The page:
Squeeze play: troops heading down from Toungoo district

Meanwhile, a column of three battalions from Tactical Operations Command #3 of SPDC Light Infantry Division #66 set out from their base further north at Kler Lah in central Toungoo District, and headed southeast along the road to Bu Sah Kee (see Toungoo map ). They have already reached Dta Kwih Soe, near Bu Sah Kee, and are expected to continue heading southeast into Papun district for a possible rendezvous at Kay Pu with the MOC #10 column coming up from Ler Mu Plaw (see Papun map ). This pincer movement probably aims to catch villagers in the middle, making it impossible for Toungoo district villagers to escape southward into Papun district or vice versa. There is also an unconfirmed report that another column from Mawchi in southern Karenni (Kayah) State might be heading into the area from the east, to cut off any possible escape in that direction. If this is true, it could become virtually impossible for any more villagers from Toungoo district or far northern Papun district to reach the Thai border.

To support its advance down the Bu Sah Kee road, Light Infantry Division #66 rounded up as many men and women as it could from Kler Lah (a.k.a. Bawgali Gyi), Kaw Thay Der (Yay Tho Gyi) and Klay Soe Kee (Yay Tho Lay) villages and is using them as porters. According to a report released on June 3rd by the Free Burma Rangers, approximately 850 villagers from the area were forced to carry the column's supplies along the road starting on May 25 th . KHRG researchers now report that most of the men who escaped capture for portering duty have now fled the villages, so troops have now rounded up everyone remaining in the villages, mostly women, children and the elderly, and are detaining them under guard in the village schools and churches so they cannot escape. KHRG researchers expect that if more porters are needed, these people will be taken to carry for the troops regardless of age or sex.

Slightly further west in southern Toungoo district, Tactical Operations Command #2 of Military Operations Command #16 is actively restricting all movements of villagers and has established a blockade to prevent any movement of goods or people between the hill villages and the plains areas further west. The apparent intent is to prevent any food or supplies reaching displaced villagers or Karen resistance forces in the hills. This Tactical Operations Command, made up of Infantry Battalion #240 and Light Infantry Battalions #567 and 568, is also implementing a similar blockade just to the south in Mone township of Nyaunglebin district.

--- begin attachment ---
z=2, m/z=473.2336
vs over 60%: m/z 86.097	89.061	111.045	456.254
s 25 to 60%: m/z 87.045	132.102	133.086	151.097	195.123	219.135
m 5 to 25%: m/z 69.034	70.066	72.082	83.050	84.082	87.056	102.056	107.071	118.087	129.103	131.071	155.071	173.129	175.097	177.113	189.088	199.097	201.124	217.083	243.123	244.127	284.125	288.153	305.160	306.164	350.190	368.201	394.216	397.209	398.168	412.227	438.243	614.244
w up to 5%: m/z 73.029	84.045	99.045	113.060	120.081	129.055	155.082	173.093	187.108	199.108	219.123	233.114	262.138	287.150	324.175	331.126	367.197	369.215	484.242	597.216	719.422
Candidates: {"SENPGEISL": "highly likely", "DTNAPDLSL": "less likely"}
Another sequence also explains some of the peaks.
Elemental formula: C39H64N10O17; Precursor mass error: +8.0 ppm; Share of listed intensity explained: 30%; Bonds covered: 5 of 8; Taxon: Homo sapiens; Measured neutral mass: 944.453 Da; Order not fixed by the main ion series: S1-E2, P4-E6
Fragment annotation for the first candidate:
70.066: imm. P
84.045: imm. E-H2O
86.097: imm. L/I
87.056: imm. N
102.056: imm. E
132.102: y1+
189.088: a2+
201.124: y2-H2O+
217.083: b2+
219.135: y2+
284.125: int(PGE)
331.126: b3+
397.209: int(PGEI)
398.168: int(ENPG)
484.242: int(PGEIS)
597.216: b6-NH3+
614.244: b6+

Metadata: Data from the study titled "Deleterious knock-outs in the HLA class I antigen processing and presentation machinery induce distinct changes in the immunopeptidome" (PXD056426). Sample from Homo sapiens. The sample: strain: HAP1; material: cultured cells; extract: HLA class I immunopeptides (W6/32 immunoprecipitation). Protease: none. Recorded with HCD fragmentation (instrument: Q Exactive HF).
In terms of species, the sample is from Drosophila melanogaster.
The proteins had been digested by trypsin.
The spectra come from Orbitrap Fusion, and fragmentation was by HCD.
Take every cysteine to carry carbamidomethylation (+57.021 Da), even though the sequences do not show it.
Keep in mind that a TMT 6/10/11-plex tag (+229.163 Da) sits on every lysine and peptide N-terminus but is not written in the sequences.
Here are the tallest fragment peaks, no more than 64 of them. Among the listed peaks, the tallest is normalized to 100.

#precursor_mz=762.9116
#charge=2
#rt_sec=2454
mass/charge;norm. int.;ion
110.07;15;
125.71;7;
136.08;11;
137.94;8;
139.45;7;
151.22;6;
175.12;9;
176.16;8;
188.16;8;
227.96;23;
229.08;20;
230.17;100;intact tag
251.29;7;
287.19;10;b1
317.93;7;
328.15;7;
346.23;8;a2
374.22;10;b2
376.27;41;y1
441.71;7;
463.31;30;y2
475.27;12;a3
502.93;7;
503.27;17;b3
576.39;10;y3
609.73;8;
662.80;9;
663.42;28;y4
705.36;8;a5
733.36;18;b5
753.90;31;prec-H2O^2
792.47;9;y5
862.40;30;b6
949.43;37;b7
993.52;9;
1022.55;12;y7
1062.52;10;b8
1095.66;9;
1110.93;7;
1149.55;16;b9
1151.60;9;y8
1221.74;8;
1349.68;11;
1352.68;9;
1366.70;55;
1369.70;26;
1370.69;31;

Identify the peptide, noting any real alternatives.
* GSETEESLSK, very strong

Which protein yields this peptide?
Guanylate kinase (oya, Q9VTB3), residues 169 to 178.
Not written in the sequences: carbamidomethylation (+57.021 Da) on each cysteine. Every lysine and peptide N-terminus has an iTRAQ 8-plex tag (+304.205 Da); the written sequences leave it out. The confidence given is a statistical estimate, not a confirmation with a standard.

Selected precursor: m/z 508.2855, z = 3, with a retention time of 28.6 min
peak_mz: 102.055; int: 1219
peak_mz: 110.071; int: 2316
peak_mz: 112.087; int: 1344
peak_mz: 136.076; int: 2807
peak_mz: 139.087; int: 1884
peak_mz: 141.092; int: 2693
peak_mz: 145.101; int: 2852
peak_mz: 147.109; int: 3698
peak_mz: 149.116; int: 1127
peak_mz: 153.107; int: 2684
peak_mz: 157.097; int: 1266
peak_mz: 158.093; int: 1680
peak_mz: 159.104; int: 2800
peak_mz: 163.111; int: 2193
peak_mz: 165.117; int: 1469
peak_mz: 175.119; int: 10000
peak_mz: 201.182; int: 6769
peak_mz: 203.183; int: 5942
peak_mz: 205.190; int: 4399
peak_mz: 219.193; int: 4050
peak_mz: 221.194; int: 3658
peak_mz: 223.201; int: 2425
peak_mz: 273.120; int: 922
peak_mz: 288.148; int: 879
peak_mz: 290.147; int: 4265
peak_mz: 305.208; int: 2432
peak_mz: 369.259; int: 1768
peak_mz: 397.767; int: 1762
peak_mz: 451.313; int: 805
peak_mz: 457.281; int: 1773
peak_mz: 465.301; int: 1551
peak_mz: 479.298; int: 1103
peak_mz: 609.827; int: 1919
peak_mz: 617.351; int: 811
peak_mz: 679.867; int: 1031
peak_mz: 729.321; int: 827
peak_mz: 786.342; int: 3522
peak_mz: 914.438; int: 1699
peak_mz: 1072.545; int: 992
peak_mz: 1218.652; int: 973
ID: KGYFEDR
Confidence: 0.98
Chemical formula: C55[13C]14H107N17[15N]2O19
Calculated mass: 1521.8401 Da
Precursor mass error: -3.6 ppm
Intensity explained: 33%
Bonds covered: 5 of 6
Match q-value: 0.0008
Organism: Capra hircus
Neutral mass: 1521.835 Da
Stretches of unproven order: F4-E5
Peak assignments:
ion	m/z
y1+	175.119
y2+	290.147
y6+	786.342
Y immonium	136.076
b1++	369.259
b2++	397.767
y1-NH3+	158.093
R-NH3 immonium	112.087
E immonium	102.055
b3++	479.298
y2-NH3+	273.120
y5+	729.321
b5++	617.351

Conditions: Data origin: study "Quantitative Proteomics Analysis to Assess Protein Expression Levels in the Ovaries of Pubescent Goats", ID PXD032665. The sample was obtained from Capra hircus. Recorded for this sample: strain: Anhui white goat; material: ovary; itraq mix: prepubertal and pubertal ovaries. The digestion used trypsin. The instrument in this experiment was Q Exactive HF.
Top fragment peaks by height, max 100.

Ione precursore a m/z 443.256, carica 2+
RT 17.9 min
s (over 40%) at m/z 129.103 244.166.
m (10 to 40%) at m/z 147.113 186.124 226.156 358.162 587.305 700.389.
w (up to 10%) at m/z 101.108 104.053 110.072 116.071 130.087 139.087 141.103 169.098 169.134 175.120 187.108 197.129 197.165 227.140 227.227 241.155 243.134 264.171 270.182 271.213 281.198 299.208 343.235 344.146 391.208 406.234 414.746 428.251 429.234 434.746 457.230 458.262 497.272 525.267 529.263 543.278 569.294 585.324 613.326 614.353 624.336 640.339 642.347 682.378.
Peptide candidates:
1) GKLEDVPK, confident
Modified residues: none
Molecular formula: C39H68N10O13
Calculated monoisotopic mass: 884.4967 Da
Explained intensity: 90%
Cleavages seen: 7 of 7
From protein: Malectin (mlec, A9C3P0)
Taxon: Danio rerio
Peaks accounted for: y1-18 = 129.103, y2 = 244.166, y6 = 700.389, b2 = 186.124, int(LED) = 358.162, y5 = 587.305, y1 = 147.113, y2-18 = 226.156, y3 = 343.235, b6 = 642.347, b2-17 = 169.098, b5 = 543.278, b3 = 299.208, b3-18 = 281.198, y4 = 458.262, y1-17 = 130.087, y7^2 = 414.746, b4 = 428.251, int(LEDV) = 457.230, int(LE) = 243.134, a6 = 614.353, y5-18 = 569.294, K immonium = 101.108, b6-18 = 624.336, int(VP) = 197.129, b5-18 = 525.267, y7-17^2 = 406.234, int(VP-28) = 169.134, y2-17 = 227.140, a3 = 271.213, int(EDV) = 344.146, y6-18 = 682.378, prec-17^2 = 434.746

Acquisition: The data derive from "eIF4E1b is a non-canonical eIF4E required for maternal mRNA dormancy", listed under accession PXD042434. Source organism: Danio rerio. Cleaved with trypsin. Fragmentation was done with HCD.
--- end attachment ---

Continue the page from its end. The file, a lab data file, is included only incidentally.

Offensive columns on the Bilin River

In the last few days of May, a large column made up of seven newly-arrived battalions organised into two Tactical Operations Command groups set out from their base at Pwa Ghaw (along the Kyauk Kyi - Saw Hta road) and headed south along the Bilin River with the apparent objective of destroying all villages as far as Baw Kwaw (see Papun map ). This is Military Operations Command #15, made up of SPDC Light Infantry Battalions #352, 353, 535, 537, 552, 564, and 565, each consisting of 120-150 men. The Military Operations Commander is accompanying the column. The advance of the column was slowed for two or three days because several soldiers or officers reportedly stepped on KNLA landmines, but it is still moving toward Baw Kwaw. On June 6 th the column had reached Thay Ko Mu Der, about 2 to 3 hours' walk north of Baw Kwaw. To prevent villagers escaping southward along the river, SPDC Light Infantry Battalion #536 has been ordered to come in from the south, travelling by road via Thaton to Bilin and then coming upriver to meet the MOC 15 column from the other direction. [1] About 1,500 to 2,000 villagers from Thay Thu Der, Dta Paw Der, Dta Meh Der, Maw Law, Thay Ko Mu Der, Ber Khaw and Baw Kwaw villages have already fled up the hills flanking the river on both sides into the forests.

Other offensive columns

KHRG's June 1st bulletin also reported that troops from SPDC Light Infantry Division #77 or 99 were expected to be sent up to Papun town for a possible thrust northward along the Yunzalin River (Bway Loh Kloh) toward Day Pu Noh. At present this is not happening, and neither division has yet sent troops to Papun. If, however, the Light Infantry Division #66 column coming down from Toungoo district meets up with MOC #10 at Kay Pu, the two columns may join and head southward along the Yunzalin, making it logical for the SPDC to send a second column from Papun up the Yunzalin to form yet another 'pincer movement'.


[1] KHRG's previous bulletin mistakenly reported this movement as being a second column of MOC 15, but it is LIB 536.